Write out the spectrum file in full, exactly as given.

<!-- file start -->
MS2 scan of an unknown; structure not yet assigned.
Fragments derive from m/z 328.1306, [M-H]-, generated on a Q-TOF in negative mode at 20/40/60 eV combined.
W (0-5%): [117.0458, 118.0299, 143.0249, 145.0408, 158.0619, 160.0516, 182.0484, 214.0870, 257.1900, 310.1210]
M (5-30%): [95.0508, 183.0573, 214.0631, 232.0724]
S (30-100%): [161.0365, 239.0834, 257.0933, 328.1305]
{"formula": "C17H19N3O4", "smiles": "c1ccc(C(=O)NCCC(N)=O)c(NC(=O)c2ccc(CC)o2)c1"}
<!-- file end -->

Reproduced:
MS2 scan of an unknown; structure not yet assigned.
Fragments derive from m/z 328.1306, [M-H]-, generated on a Q-TOF in negative mode at 20/40/60 eV combined.
W (0-5%): [117.0458, 118.0299, 143.0249, 145.0408, 158.0619, 160.0516, 182.0484, 214.0870, 257.1900, 310.1210]
M (5-30%): [95.0508, 183.0573, 214.0631, 232.0724]
S (30-100%): [161.0365, 239.0834, 257.0933, 328.1305]
{"formula": "C17H19N3O4", "smiles": "c1ccc(C(=O)NCCC(N)=O)c(NC(=O)c2ccc(CC)o2)c1"}